June 09, 2005
Jewish Exponent Feature
When I decided to learn how to do the tango, I decided to do it the old-fashioned way: I went to Buenos Aires.
Sure, it's a far way to go to learn the tango, but I guess you could call me a purist. You could also call me someone who loves to travel, so when the opportunity presented itself, I was only too happy to pack a bag, board a plane and take off to Argentina.
The trip can be costly, but there are all kinds of bargains out there if you search for them. And the monetary rate of exchange, unlike Europe, so favors the dollar (3 to 1) that the trip can actually be quite affordable.
Buenos Aires, that charming, beautiful and cosmopolitan city and its suburbs of 11.5 million people, had a financial meltdown in late 2001, but has risen again like a phoenix. Today, in trendy bars, restaurants and ever-present tango clubs, you'll have to fight to get a seat. But the rewards will be well worth it.
To begin with, if you want to learn the national dance, there are many places only too happy to open their doors and teach you the tango - the dance with "attitude." Any tourist book or hotel concierge can point you in the right direction.
And if you go - although I guarantee you won't be able to sit still for very long without giving it a try - there are also many milongas (dance clubs that, at best, combine the neighborliness of a social club with the faded elegance of a 1930s ballroom).
Music of the Night
My lessons began at one of the many tango academies that dot the city. With a class of about a dozen other enthusiasts, we began our instruction at 11 each morning and continued until about 1 p.m. My dance teacher, named Sergio, was a tall, graying and quite attractive Argentinean whose love of tango was quite obvious. Even though he spoke almost no English (luckily, I speak some Spanish), we communicated quite well, especially when he told me that the tango was a dance that must be executed with attitude.
And so, with Sergio's help, I learned to stiffen my back, count the eight beats that make up the basic steps, and assume the correct attitude.
At night, my classmates and I, often accompanied by our teachers, went out to try our newly learned dance technique. While we weren't as successful as those born to the tango, I must say we all had a wonderful time nonetheless.
And even though learning the tango was one of my primary reasons for making the long trip, once I arrived in Buenos Aires, I realized that this was a magnificent city with much to offer.
Indeed, the Jewish community in Buenos Aires is alive and well. Traditionally, there has been a very strong cultural and educational life within the Jewish community. Today, there are about 40 Jewish schools (some 30 of them in Buenos Aires), while the country itself is home to 250,000 to 300,000 Jews, the largest number living in this beautiful capital city.
They have a lot to choose from; you can start with the food. Argentina is known for its fine fare, including its world-renowned beef. One taste of the succulent steak will tell you why its reputation is so deserving.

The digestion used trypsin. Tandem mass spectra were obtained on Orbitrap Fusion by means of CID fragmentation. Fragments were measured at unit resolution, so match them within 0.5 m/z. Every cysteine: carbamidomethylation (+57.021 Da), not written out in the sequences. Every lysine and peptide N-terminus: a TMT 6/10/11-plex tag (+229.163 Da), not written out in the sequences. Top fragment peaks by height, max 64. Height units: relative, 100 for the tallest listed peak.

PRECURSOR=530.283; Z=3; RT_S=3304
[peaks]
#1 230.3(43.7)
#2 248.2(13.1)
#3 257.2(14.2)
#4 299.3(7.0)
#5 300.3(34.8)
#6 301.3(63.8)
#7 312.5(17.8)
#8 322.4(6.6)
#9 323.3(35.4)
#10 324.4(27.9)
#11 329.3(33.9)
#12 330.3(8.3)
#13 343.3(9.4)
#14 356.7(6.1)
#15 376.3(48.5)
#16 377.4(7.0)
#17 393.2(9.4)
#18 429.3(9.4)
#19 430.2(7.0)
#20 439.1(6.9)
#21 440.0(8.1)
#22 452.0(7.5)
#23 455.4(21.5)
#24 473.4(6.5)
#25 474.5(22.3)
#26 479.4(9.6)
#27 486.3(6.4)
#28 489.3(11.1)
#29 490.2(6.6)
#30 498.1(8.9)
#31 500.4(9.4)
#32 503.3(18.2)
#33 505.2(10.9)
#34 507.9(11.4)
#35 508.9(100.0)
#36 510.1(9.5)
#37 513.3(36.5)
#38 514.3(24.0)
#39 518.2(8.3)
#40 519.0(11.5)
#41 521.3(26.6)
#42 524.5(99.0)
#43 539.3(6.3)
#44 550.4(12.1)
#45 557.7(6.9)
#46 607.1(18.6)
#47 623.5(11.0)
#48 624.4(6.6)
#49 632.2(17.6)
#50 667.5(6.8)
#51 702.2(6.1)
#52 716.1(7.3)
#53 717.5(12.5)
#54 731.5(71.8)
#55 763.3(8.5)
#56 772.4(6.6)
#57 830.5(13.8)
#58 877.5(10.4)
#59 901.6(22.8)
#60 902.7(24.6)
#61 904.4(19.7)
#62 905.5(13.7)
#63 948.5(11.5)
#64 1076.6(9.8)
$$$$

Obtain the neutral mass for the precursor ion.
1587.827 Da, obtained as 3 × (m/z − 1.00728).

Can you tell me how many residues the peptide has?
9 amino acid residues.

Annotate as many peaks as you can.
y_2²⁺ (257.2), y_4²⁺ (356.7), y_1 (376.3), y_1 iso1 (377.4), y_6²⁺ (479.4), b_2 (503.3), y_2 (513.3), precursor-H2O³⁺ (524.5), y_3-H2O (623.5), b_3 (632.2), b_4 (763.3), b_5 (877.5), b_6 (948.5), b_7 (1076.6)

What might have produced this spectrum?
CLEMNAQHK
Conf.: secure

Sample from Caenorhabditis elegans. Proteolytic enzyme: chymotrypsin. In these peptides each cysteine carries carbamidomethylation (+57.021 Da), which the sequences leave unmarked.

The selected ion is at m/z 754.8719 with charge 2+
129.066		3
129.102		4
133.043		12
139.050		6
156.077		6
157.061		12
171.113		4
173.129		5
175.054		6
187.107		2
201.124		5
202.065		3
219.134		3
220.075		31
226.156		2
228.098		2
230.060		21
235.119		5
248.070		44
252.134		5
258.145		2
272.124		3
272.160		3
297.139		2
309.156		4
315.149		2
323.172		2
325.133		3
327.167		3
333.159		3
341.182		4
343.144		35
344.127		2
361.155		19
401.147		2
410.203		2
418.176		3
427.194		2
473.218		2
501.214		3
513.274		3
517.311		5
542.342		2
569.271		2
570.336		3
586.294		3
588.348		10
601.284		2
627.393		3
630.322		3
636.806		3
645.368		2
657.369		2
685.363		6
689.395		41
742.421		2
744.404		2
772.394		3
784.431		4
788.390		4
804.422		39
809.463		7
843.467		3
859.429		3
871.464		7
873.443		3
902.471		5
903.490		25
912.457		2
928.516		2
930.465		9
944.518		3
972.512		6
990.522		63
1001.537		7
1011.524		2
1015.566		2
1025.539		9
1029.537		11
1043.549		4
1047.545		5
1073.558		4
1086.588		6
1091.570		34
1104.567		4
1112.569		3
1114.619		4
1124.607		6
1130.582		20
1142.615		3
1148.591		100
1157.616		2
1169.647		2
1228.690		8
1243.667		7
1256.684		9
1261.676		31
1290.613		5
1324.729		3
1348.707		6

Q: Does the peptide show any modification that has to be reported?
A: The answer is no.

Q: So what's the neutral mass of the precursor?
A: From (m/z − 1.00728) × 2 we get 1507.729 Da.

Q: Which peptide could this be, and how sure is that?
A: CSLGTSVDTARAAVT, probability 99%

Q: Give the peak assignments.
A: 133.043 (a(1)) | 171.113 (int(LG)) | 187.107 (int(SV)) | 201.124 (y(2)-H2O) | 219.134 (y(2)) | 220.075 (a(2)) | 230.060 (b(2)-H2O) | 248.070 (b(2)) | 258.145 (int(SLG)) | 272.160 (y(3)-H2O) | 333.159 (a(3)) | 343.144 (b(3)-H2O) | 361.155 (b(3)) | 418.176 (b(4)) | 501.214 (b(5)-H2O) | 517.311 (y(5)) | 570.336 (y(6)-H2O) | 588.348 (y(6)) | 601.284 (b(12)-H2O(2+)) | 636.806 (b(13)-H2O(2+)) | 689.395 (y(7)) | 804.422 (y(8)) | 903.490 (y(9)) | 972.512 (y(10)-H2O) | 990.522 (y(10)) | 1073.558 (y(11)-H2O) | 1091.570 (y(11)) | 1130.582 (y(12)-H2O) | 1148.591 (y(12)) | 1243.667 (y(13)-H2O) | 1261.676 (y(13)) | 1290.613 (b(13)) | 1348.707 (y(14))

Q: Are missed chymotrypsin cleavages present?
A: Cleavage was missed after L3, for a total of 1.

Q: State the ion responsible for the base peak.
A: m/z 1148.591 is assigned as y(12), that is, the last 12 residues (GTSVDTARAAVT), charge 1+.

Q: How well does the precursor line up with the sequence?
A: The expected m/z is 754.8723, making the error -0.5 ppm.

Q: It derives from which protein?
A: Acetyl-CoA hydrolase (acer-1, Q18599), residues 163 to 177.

But in a city as large as Buenos Aires, you can enjoy anything from McDonald's to luscious cuisine in five-star restaurants; from cozy outdoor cafes ideal for fine food and people-watching to local stands featuring traditional foods washed down with water: con gas for fizzy; sin gas for still.
Then there is the cultural aspect of Buenos Aires. For example, El Teatro Colón, a world-class opera venue that offers daily tours, is considered one of the four most important opera houses in the world when it comes to acoustics and infrastructure.
The Museum of Belles Artes boasts art by world masters while the thoroughly modern Malba features the works of Latin American artists. And the Evita Museum highlights the life and times of the glamorous Eva Perón.
Speaking of Perón, you can visit the remains of Eva Duarte de Perón in her mausoleum at one of the most important cemeteries it the world, the Recoleta Cemetery. The four-block area has become a resting place for almost every hero, villain, artist, writer and capitalist in Latin American history.
Although it may sound maudlin, it is not, and the art nouveau and stylish tombs feature ornate statues, elaborate wrought-iron work and more.
Another area in Buenos Aires worth the visit - and much more alive - is La Boca. With its seedy cantinas and crowded tenements, the waterfront quarter of La Boca still feels like the melting pot where tango flourished a century ago. Its colorful look is the result of painter Quinquela Martin's inspirational "Piccola Italia" ("Little Italy"), as it is also known, and filled with a Mediterranean flair, from its cuisine to its architecture.
Today, the street-museum Caminito is a must for tourists, and restaurants, craft shops and a public path along the river make this area an unforgettable place.
Also on your visitor's checklist is the widest boulevard in the world - Avenida 9 de Julio. An obelisk, standing 223 feet tall that was erected to commemorate the 400th anniversary of the city's founding, has become the star of many a postcard. For that matter, so has the rest of the city that is possibly one of the liveliest and most beautiful in the entire world.
Oh, and one last thing … just make sure when you go you don't forget to bring along your attitude! u
For more information, log on to: www.buenosaires.com .